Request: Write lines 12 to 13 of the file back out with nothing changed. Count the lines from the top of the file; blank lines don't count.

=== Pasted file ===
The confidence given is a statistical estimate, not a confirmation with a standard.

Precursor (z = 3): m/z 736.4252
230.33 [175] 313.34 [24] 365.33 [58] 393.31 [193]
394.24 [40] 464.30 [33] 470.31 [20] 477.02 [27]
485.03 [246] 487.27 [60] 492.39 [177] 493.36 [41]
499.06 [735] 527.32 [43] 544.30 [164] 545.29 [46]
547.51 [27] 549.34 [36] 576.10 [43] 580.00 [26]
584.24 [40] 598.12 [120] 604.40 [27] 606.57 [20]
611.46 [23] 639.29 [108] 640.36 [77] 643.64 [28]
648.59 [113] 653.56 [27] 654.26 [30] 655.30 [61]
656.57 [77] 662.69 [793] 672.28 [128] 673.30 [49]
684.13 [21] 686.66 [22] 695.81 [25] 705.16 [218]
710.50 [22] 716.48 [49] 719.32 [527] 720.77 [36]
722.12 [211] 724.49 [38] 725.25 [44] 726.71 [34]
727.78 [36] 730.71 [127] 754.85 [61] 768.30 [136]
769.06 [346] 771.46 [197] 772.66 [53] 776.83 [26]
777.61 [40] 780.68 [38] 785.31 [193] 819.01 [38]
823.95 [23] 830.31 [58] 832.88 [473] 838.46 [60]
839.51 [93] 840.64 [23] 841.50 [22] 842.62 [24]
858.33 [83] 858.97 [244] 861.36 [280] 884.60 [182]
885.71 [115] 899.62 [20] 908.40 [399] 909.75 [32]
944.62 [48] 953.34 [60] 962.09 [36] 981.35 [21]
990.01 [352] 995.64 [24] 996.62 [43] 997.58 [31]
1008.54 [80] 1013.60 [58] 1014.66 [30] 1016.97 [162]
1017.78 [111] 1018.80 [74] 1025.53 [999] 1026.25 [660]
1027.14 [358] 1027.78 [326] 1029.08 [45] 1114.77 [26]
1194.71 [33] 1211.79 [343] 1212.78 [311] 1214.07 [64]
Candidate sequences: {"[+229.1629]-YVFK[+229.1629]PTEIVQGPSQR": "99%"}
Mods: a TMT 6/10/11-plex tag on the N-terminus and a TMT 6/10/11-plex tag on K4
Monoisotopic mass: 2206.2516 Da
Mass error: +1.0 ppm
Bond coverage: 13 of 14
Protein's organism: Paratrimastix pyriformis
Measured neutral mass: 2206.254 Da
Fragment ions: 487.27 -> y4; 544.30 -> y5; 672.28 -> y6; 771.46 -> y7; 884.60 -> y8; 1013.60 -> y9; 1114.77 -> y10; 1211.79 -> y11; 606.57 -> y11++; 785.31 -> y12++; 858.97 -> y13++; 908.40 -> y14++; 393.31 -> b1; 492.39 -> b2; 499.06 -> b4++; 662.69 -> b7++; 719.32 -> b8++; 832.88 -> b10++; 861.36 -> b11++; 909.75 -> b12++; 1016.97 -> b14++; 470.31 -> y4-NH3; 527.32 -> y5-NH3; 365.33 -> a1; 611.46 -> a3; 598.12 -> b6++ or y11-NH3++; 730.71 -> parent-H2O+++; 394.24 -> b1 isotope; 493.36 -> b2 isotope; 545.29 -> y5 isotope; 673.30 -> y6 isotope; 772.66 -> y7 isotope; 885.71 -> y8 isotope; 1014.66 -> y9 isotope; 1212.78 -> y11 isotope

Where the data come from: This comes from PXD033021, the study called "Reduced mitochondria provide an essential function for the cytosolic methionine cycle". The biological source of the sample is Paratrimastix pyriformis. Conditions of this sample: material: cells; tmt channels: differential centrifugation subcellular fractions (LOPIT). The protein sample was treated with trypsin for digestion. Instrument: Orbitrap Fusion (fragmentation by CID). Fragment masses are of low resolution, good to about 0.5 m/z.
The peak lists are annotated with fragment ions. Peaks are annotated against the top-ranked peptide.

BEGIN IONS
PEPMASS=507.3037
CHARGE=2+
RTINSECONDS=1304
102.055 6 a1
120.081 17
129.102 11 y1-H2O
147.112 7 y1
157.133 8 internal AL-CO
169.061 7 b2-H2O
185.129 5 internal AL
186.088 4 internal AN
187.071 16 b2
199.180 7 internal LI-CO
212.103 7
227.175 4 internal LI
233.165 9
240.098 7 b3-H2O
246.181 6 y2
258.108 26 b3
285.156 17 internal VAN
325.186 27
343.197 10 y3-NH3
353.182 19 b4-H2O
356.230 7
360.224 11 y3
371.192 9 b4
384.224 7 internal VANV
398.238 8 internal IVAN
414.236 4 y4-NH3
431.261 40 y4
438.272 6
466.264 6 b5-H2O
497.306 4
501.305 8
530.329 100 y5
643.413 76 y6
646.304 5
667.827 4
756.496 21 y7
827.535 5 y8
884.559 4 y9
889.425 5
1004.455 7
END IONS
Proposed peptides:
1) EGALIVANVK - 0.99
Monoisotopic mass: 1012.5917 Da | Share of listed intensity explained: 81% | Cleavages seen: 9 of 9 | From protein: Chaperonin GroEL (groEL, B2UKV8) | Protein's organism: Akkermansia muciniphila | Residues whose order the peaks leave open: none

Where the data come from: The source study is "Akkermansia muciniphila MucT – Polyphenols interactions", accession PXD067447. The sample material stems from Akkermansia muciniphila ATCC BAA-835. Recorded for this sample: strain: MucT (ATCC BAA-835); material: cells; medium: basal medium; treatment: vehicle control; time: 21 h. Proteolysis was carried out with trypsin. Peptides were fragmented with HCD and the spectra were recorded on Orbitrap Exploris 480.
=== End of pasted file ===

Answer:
684.13 [21] 686.66 [22] 695.81 [25] 705.16 [218]
710.50 [22] 716.48 [49] 719.32 [527] 720.77 [36]